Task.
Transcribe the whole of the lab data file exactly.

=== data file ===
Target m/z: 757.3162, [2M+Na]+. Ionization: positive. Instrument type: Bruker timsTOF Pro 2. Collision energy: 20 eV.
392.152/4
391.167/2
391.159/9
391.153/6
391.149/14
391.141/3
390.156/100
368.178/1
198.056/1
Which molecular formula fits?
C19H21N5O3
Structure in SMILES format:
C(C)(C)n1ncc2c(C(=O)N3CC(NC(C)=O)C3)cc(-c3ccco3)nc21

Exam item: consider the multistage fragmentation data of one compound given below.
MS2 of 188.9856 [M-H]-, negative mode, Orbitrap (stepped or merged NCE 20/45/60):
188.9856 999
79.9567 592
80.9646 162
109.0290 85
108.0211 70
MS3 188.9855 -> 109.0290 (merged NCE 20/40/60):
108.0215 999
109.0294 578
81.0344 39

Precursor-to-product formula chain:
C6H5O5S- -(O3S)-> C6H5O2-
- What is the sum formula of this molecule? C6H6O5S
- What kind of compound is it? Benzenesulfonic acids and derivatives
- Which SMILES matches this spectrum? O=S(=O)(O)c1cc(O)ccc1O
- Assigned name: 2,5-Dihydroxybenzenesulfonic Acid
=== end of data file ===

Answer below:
Target m/z: 757.3162, [2M+Na]+. Ionization: positive. Instrument type: Bruker timsTOF Pro 2. Collision energy: 20 eV.
392.152/4
391.167/2
391.159/9
391.153/6
391.149/14
391.141/3
390.156/100
368.178/1
198.056/1
Which molecular formula fits?
C19H21N5O3
Structure in SMILES format:
C(C)(C)n1ncc2c(C(=O)N3CC(NC(C)=O)C3)cc(-c3ccco3)nc21

Exam item: consider the multistage fragmentation data of one compound given below.
MS2 of 188.9856 [M-H]-, negative mode, Orbitrap (stepped or merged NCE 20/45/60):
188.9856 999
79.9567 592
80.9646 162
109.0290 85
108.0211 70
MS3 188.9855 -> 109.0290 (merged NCE 20/40/60):
108.0215 999
109.0294 578
81.0344 39

Precursor-to-product formula chain:
C6H5O5S- -(O3S)-> C6H5O2-
- What is the sum formula of this molecule? C6H6O5S
- What kind of compound is it? Benzenesulfonic acids and derivatives
- Which SMILES matches this spectrum? O=S(=O)(O)c1cc(O)ccc1O
- Assigned name: 2,5-Dihydroxybenzenesulfonic Acid